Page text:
As an employer, you might have obese people either as your employees or as prospects applying for a job with you.
You must avoid the obesity stigma, which is the cause of obesity discrimination, when interviewing candidates throughout the hiring process until you have them on board. Although obesity in and of itself is not a protected characteristic, in some circumstances it may be associated with disability.
If you treat an obese employee unfairly because they have a health issue related to their weight, you may face disability discrimination claims and hefty fines.
In this guide, we'll explain the definition of obesity or weight discrimination, its harmful effects and consequences, and offer advice on how to prevent it.
What is obesity discrimination?
Obesity or weight discrimination is when an employer treats an employee differently because of their weight.
People who are hired for a job may face this type of prejudice in a variety of ways. This can occur at any point during the employment process, including career counselling, interviews and hiring processes, salary disparities, and fewer promotions.
Employers may feel justified in discriminating against the overweight based on studies demonstrating that as body mass index (BMI) grows, so does absenteeism due to sick days.
This sort of discrimination usually happens as a result of weight bias (or stigma) which is a growing concern based on faulty beliefs such as:
- Overweight individuals don’t work hard or are lazy.
- People gain weight because they don't engage in physical activity.
- Overweight and obese people can only blame themselves for this.
Although obesity is not a protected characteristic, weight discrimination can sometimes be more prevalent than discrimination due to race, sexual orientation, and other protected characteristics.
UK law around weight-based discrimination
Obesity is not one of the nine protected characteristics under the Equality Act 2010. As a result, the act doesn't support the need for weight discrimination to be considered in employment tribunals.
This is not to say that negative treatment of obese individuals does not constitute discrimination. Being overweight can lead to serious ill-health conditions that may be life-threatening, such as:
- Type 2 diabetes.
- Coronary heart disease.
- Some types of cancer.
- A stroke.
- Psychological disorders such as anxiety disorders.
A person may be considered to have a disability under the provisions of the Equality Act 2010 if they have a medical condition related to their overweight. This has to be determined by a healthcare practitioner.
Obese employees can report discrimination against an employer who treats them differently because of a disability-related to their weight status.
What is the stigma around body weight?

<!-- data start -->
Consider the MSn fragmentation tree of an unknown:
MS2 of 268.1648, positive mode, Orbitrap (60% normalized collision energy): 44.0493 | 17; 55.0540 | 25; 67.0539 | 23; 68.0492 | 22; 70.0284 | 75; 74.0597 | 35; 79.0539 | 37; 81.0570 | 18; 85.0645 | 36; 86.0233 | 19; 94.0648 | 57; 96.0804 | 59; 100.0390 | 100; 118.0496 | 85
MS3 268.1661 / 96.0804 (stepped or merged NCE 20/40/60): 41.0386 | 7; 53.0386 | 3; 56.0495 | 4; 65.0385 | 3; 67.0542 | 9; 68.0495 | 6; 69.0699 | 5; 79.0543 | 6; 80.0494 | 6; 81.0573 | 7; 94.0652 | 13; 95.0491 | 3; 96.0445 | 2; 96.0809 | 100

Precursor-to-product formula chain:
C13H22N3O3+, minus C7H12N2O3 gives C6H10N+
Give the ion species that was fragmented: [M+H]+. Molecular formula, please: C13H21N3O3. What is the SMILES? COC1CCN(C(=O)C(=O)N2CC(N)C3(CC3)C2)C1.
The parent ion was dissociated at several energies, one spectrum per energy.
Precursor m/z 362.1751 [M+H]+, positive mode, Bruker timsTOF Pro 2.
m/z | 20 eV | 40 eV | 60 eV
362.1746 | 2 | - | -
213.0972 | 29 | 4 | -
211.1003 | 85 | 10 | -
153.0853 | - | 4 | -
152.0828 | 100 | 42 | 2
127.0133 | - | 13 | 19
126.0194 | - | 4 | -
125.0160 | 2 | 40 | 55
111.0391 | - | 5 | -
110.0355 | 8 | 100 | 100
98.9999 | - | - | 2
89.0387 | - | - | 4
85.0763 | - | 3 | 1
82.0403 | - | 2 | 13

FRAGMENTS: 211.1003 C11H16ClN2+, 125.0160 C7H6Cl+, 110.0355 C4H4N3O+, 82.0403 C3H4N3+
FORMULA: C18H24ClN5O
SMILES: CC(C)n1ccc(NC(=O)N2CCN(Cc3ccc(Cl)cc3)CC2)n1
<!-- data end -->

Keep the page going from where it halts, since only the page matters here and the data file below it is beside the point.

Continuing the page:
Individuals who are overweight or obese experience widespread social stigma. This is frequently based on the unproven assumption that their extra weight is due to a lack of self-discipline and personal responsibility.
People can't change their skin colour, but there is a common belief that people can diet their way out of obesity and that if someone has a larger body, it’s all their own.
Weight bias and any stigma associated with body size and health behaviours can lead to prejudice, violate social and human rights, and harm a person's health. It can cause physiological and behavioural changes that are connected to poor metabolic health.
Weight discrimination harms people's physical and mental health and is not accepted in modern societies. Strangely, weight stigma actually causes a gradual increase in size and a decrease in health-seeking activities.
Difference between weight stigma and weight discrimination
Weight stigmatisation or bias often refers to negative weight-related attitudes towards someone with excess weight. This can happen at work, school, among family members, in healthcare settings, and in interpersonal relationships.
Negative stereotypes, negative comments, social rejection, and prejudice are common examples of how weight stigma is expressed. Weight-related bullying, physical violence, and relational victimisation are all examples of acts caused by weight stigma.
There is a slight difference between weight stigma and discrimination. Weight discrimination refers to the unfair treatment of overweight people because of their weight, and is different from the negative attitudes mentioned above.
It's when someone faces employment discrimination because of their weight status. For example, a person with obesity who is qualified for a job but is not recruited because of his or her weight may have been the victim of weight discrimination. Whether they can make a claim here depends on the specifics of their case.